John is a tour guide for the Unity Gardens in a small town in Indiana. People come to the garden hungry for food and for human connection — John volunteers to maintain the gardens and build community with those who visit.
He shares, “They come out here, and they can just talk, and I listen. We’re here to listen to people, see what they got, what's on their minds. It’s a beautiful thing.”
Meet John: garden guide
John: (yelling through a chainlink fence) Shadow! Ghost! (Speaking to the woman next to him) Should be in that hole right there.
Guest 2: It's probably hot.
John: Oh yeah, look.
Guest 2: Aw, they’re coming.
John: That hole goes all the way to the school, and it comes back.
(goat comes running toward them)
Guest 2: Oh those are big goats!
John: Mm-hmm (affirmative).
John is a garden guide for the unity gardens of South Bend, IN.
Unity gardens provide free access to healthy, locally grown food.
John: When I give a tour, a tour can last anywhere from five minutes to two and a half hours. It depends on how much the people want to learn, how much they want to taste, you know?
(John hands part of a plant to a woman and her daughter.)
That’s the flower. Mm-hmm. I used to hate it.
(mother cautions the girl)
Guest 3: Little, little bite.
John: Yeah. But now I like it. It's a little hot. (girl tries to spit it out. John laughs.) But in salad, it gives it a little kick.
Guest 3: Like a mustard green, or spicy mustard green or something.
A lot of people come to the Unity Gardens for different reasons. Some come for company, some come for, to talk to somebody. A lot of time when they come pick, I'll pick with them and we'll be talking and I'll have a handful, and I say, "Where's your bag?" and I'll put it in. They said, "I thought you was picking that for yourself." I was like, "No, I'm talking to you." I said, "It's hard to talk to you and just stand there and, and conversate with you. But when I'm helping you, we become closer. You know? You know me better and I'm here to help you." So, — and it's a lot of different roles that I play, here at the Unity Garden. You never know what I'm going to run into, and when I'm at work, that's all I'm thinking about. Who am I going to talk to? Who am I going to inspire? Who am I going to help?
(John walks up to a large chicken coop and unlocks it. All the chickens run toward the door.)
Hey! It’s like that. And they're always hungry. They're always hungry. I always let people walk around the chicken and enjoy them, and then after they're done, I say, "Hey, you guys want to go in?" And their eyes open up, "We can go in?" I'm like, "Yeah, you can go in," and I'll open the door and they'll come in.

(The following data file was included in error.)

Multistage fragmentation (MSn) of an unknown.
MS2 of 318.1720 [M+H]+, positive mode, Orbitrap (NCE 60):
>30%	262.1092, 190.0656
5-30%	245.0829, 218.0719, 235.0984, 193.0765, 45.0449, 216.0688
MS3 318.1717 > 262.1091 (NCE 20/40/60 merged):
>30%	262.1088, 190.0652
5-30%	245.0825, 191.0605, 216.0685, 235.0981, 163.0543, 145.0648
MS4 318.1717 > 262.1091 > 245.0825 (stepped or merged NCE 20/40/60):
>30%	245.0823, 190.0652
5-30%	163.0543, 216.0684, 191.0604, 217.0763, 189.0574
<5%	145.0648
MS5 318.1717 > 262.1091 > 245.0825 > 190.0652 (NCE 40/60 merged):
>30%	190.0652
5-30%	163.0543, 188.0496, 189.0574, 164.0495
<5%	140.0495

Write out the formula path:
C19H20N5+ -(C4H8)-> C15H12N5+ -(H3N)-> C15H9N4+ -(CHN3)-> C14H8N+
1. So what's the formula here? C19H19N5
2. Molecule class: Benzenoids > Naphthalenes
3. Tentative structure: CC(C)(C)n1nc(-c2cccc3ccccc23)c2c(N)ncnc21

People come here and they call it all different things like “paradise,” “sanctuary.”
(Woman feeds two goats and one goat tries to eat it all)
Guest 4: Share with your friend!
John: They come out here and they can just talk, and I listen, and the other interns, they do the same thing. We're here to listen to people, see what they got, what's on their mind. It's a beautiful thing.
Afterwards, a lot of kids go home, and they plant gardens, and they would come to the garden and show their mom and dad the Unity Garden, "This is this. This and that."
It's not about poor people needing food. It's about people needing food, in general, that come down here, even elderly people. Maybe they don't have money for food that week, so they come down to the garden and they get happy, and they go home happy. There was a woman that I helped, just a few minutes ago pick tomatoes, and you don't know what's going on with their lives, but I gave her some of the stuff that Patrick sent to us from his garden, some melons, some peppers and stuff like that. And she looked at me and she said, "You know what? I needed this because my son had got in a motorcycle accident. And so, you know, I was feeling real down. So I came to the garden, looking for something." And, here we were, and we helped her find some tomatoes, and she got some vegetables, and she walked away happy, you know, looking at life different.
A lot of times, we're not that kind. We're going busy with our lives. We're not worried about him or her, but when you take time and find out how happy it can make people, you feel better yourself, you know? You sleep good. And at the end of the day, when you die, you can say, "Hey, I helped a lot of people." And that's what the garden does. And that's why I like being here and helping people.
I always give taste tests and people are, bringing me stuff here and there, here and there. And every now and then I would get something, and I’ll be like, "Yeah, that's a weed." So I throw it down, and they laugh. They think it's funny.